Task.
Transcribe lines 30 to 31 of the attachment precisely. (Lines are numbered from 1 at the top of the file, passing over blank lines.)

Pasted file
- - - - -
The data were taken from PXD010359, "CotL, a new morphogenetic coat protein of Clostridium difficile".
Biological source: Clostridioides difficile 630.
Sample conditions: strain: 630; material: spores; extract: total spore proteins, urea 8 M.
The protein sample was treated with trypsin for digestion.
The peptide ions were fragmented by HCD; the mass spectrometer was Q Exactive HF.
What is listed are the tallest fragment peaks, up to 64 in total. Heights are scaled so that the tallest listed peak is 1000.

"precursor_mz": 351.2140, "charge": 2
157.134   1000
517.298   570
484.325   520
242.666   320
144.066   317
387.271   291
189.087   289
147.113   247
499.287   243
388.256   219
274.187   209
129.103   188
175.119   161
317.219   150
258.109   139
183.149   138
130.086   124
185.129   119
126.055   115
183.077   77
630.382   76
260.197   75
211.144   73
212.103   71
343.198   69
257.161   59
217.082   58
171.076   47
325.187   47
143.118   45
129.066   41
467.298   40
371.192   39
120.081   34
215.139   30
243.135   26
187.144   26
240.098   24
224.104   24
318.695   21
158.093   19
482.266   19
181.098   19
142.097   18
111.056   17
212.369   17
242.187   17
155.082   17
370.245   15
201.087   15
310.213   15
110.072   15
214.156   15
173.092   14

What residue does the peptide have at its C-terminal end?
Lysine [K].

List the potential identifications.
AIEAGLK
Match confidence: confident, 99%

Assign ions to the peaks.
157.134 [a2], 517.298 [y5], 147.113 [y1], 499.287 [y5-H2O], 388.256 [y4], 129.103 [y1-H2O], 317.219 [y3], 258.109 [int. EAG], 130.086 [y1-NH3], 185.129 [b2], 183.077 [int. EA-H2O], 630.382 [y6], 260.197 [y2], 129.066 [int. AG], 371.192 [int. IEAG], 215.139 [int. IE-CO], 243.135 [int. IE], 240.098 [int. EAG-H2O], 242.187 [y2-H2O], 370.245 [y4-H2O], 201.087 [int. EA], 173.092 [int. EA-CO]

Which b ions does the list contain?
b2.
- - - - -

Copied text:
211.144   73
212.103   71